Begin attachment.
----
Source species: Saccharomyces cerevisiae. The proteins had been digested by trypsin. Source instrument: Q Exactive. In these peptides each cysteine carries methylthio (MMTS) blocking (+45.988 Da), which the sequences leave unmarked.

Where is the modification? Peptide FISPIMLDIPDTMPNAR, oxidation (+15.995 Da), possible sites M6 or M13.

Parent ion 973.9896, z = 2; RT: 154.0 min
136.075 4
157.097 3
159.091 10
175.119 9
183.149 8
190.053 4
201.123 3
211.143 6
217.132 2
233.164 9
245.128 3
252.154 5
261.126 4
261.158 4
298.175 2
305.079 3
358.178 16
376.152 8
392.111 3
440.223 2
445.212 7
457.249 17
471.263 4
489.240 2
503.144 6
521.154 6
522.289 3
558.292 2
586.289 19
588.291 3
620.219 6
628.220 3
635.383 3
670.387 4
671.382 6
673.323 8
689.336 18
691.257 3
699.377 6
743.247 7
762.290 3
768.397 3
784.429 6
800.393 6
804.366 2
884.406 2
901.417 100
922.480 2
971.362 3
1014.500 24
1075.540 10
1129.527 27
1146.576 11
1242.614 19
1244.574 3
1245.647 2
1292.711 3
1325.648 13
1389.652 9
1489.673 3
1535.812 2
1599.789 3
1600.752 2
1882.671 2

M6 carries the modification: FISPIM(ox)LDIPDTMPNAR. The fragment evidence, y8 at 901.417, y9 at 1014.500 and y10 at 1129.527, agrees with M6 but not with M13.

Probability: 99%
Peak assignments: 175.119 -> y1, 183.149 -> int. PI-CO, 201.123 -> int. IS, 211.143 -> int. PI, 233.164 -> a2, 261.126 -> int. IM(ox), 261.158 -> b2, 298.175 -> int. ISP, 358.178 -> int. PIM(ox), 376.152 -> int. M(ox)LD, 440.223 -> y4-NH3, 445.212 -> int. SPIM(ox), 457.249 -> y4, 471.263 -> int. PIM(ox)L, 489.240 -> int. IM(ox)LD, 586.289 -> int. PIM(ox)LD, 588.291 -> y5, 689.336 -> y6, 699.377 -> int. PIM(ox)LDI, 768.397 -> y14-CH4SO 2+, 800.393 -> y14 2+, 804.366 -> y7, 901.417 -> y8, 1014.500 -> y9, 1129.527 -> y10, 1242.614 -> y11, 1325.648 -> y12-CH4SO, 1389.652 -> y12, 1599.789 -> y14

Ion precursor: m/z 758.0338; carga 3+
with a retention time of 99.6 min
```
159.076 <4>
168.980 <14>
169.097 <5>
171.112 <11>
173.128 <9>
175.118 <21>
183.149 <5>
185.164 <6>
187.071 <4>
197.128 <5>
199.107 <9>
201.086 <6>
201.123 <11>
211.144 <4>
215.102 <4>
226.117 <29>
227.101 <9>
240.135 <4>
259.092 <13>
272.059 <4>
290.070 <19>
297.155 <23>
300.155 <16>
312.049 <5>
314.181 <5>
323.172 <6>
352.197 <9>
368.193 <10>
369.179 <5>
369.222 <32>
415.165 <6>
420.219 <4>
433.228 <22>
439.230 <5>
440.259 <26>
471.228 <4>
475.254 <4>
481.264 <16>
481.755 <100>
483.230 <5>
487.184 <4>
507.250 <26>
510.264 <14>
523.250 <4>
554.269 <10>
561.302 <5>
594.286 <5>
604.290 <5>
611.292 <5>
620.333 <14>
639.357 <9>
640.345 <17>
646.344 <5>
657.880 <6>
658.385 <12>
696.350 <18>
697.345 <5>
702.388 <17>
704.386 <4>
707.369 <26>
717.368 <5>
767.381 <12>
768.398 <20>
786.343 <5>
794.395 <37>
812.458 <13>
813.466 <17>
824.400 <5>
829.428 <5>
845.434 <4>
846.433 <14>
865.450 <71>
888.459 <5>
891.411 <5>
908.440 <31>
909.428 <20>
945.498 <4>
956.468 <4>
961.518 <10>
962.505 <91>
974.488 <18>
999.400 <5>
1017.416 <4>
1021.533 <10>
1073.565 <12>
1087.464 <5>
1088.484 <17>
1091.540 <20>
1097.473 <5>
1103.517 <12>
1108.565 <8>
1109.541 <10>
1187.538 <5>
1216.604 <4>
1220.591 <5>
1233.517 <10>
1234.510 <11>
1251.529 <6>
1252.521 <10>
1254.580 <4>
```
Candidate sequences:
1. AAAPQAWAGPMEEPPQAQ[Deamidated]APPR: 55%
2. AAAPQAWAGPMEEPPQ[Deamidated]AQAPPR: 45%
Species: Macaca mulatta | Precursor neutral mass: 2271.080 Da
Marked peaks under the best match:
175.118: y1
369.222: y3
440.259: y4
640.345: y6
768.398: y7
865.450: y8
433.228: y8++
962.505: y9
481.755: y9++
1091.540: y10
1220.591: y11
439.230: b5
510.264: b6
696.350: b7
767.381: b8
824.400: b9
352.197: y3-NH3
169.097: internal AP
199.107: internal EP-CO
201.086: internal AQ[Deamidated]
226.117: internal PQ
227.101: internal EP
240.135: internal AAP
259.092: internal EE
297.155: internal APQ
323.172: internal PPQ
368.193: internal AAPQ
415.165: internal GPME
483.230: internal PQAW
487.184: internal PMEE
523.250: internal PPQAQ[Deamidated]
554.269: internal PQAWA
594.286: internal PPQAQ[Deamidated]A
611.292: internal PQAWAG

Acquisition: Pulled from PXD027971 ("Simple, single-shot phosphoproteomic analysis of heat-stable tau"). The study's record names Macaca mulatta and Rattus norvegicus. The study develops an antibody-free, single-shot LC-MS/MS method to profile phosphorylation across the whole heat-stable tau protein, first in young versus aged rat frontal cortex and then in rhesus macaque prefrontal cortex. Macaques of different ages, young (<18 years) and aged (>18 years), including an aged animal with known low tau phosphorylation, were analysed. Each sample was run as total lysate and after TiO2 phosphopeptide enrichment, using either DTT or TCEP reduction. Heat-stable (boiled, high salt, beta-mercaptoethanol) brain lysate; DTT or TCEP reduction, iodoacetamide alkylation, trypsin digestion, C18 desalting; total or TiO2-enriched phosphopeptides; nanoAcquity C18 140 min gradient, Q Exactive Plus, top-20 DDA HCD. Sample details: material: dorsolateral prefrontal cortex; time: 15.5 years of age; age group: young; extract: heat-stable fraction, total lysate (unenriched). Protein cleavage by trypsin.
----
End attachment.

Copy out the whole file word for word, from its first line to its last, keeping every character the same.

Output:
Source species: Saccharomyces cerevisiae. The proteins had been digested by trypsin. Source instrument: Q Exactive. In these peptides each cysteine carries methylthio (MMTS) blocking (+45.988 Da), which the sequences leave unmarked.

Where is the modification? Peptide FISPIMLDIPDTMPNAR, oxidation (+15.995 Da), possible sites M6 or M13.

Parent ion 973.9896, z = 2; RT: 154.0 min
136.075 4
157.097 3
159.091 10
175.119 9
183.149 8
190.053 4
201.123 3
211.143 6
217.132 2
233.164 9
245.128 3
252.154 5
261.126 4
261.158 4
298.175 2
305.079 3
358.178 16
376.152 8
392.111 3
440.223 2
445.212 7
457.249 17
471.263 4
489.240 2
503.144 6
521.154 6
522.289 3
558.292 2
586.289 19
588.291 3
620.219 6
628.220 3
635.383 3
670.387 4
671.382 6
673.323 8
689.336 18
691.257 3
699.377 6
743.247 7
762.290 3
768.397 3
784.429 6
800.393 6
804.366 2
884.406 2
901.417 100
922.480 2
971.362 3
1014.500 24
1075.540 10
1129.527 27
1146.576 11
1242.614 19
1244.574 3
1245.647 2
1292.711 3
1325.648 13
1389.652 9
1489.673 3
1535.812 2
1599.789 3
1600.752 2
1882.671 2

M6 carries the modification: FISPIM(ox)LDIPDTMPNAR. The fragment evidence, y8 at 901.417, y9 at 1014.500 and y10 at 1129.527, agrees with M6 but not with M13.

Probability: 99%
Peak assignments: 175.119 -> y1, 183.149 -> int. PI-CO, 201.123 -> int. IS, 211.143 -> int. PI, 233.164 -> a2, 261.126 -> int. IM(ox), 261.158 -> b2, 298.175 -> int. ISP, 358.178 -> int. PIM(ox), 376.152 -> int. M(ox)LD, 440.223 -> y4-NH3, 445.212 -> int. SPIM(ox), 457.249 -> y4, 471.263 -> int. PIM(ox)L, 489.240 -> int. IM(ox)LD, 586.289 -> int. PIM(ox)LD, 588.291 -> y5, 689.336 -> y6, 699.377 -> int. PIM(ox)LDI, 768.397 -> y14-CH4SO 2+, 800.393 -> y14 2+, 804.366 -> y7, 901.417 -> y8, 1014.500 -> y9, 1129.527 -> y10, 1242.614 -> y11, 1325.648 -> y12-CH4SO, 1389.652 -> y12, 1599.789 -> y14

Ion precursor: m/z 758.0338; carga 3+
with a retention time of 99.6 min
```
159.076 <4>
168.980 <14>
169.097 <5>
171.112 <11>
173.128 <9>
175.118 <21>
183.149 <5>
185.164 <6>
187.071 <4>
197.128 <5>
199.107 <9>
201.086 <6>
201.123 <11>
211.144 <4>
215.102 <4>
226.117 <29>
227.101 <9>
240.135 <4>
259.092 <13>
272.059 <4>
290.070 <19>
297.155 <23>
300.155 <16>
312.049 <5>
314.181 <5>
323.172 <6>
352.197 <9>
368.193 <10>
369.179 <5>
369.222 <32>
415.165 <6>
420.219 <4>
433.228 <22>
439.230 <5>
440.259 <26>
471.228 <4>
475.254 <4>
481.264 <16>
481.755 <100>
483.230 <5>
487.184 <4>
507.250 <26>
510.264 <14>
523.250 <4>
554.269 <10>
561.302 <5>
594.286 <5>
604.290 <5>
611.292 <5>
620.333 <14>
639.357 <9>
640.345 <17>
646.344 <5>
657.880 <6>
658.385 <12>
696.350 <18>
697.345 <5>
702.388 <17>
704.386 <4>
707.369 <26>
717.368 <5>
767.381 <12>
768.398 <20>
786.343 <5>
794.395 <37>
812.458 <13>
813.466 <17>
824.400 <5>
829.428 <5>
845.434 <4>
846.433 <14>
865.450 <71>
888.459 <5>
891.411 <5>
908.440 <31>
909.428 <20>
945.498 <4>
956.468 <4>
961.518 <10>
962.505 <91>
974.488 <18>
999.400 <5>
1017.416 <4>
1021.533 <10>
1073.565 <12>
1087.464 <5>
1088.484 <17>
1091.540 <20>
1097.473 <5>
1103.517 <12>
1108.565 <8>
1109.541 <10>
1187.538 <5>
1216.604 <4>
1220.591 <5>
1233.517 <10>
1234.510 <11>
1251.529 <6>
1252.521 <10>
1254.580 <4>
```
Candidate sequences:
1. AAAPQAWAGPMEEPPQAQ[Deamidated]APPR: 55%
2. AAAPQAWAGPMEEPPQ[Deamidated]AQAPPR: 45%
Species: Macaca mulatta | Precursor neutral mass: 2271.080 Da
Marked peaks under the best match:
175.118: y1
369.222: y3
440.259: y4
640.345: y6
768.398: y7
865.450: y8
433.228: y8++
962.505: y9
481.755: y9++
1091.540: y10
1220.591: y11
439.230: b5
510.264: b6
696.350: b7
767.381: b8
824.400: b9
352.197: y3-NH3
169.097: internal AP
199.107: internal EP-CO
201.086: internal AQ[Deamidated]
226.117: internal PQ
227.101: internal EP
240.135: internal AAP
259.092: internal EE
297.155: internal APQ
323.172: internal PPQ
368.193: internal AAPQ
415.165: internal GPME
483.230: internal PQAW
487.184: internal PMEE
523.250: internal PPQAQ[Deamidated]
554.269: internal PQAWA
594.286: internal PPQAQ[Deamidated]A
611.292: internal PQAWAG

Acquisition: Pulled from PXD027971 ("Simple, single-shot phosphoproteomic analysis of heat-stable tau"). The study's record names Macaca mulatta and Rattus norvegicus. The study develops an antibody-free, single-shot LC-MS/MS method to profile phosphorylation across the whole heat-stable tau protein, first in young versus aged rat frontal cortex and then in rhesus macaque prefrontal cortex. Macaques of different ages, young (<18 years) and aged (>18 years), including an aged animal with known low tau phosphorylation, were analysed. Each sample was run as total lysate and after TiO2 phosphopeptide enrichment, using either DTT or TCEP reduction. Heat-stable (boiled, high salt, beta-mercaptoethanol) brain lysate; DTT or TCEP reduction, iodoacetamide alkylation, trypsin digestion, C18 desalting; total or TiO2-enriched phosphopeptides; nanoAcquity C18 140 min gradient, Q Exactive Plus, top-20 DDA HCD. Sample details: material: dorsolateral prefrontal cortex; time: 15.5 years of age; age group: young; extract: heat-stable fraction, total lysate (unenriched). Protein cleavage by trypsin.